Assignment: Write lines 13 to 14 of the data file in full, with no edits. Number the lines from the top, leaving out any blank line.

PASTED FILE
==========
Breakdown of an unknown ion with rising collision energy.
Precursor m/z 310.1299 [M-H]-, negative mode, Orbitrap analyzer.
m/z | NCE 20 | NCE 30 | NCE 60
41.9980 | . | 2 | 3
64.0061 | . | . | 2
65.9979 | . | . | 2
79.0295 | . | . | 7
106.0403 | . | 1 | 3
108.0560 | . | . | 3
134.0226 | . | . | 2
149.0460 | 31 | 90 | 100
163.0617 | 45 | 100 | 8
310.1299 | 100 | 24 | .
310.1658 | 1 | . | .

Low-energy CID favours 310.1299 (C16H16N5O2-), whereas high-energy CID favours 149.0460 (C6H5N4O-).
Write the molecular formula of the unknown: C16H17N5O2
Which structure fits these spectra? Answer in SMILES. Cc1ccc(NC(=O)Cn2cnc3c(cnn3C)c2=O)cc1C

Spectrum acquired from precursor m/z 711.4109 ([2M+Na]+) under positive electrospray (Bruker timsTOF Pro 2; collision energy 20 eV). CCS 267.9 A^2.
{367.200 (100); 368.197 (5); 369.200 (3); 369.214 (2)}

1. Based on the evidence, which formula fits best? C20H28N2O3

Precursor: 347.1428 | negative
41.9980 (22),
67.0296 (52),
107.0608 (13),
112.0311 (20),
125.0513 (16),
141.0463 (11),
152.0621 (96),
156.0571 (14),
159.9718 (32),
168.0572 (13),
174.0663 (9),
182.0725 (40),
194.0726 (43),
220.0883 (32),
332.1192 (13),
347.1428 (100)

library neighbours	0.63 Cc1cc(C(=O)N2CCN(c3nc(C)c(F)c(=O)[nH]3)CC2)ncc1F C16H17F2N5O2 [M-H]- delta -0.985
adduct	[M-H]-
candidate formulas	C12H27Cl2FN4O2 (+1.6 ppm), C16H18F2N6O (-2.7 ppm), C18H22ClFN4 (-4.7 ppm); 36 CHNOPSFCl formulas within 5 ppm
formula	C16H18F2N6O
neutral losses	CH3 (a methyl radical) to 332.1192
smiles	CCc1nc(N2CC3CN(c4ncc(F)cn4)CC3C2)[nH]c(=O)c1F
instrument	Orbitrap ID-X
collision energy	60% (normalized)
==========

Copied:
310.1299 | 100 | 24 | .
310.1658 | 1 | . | .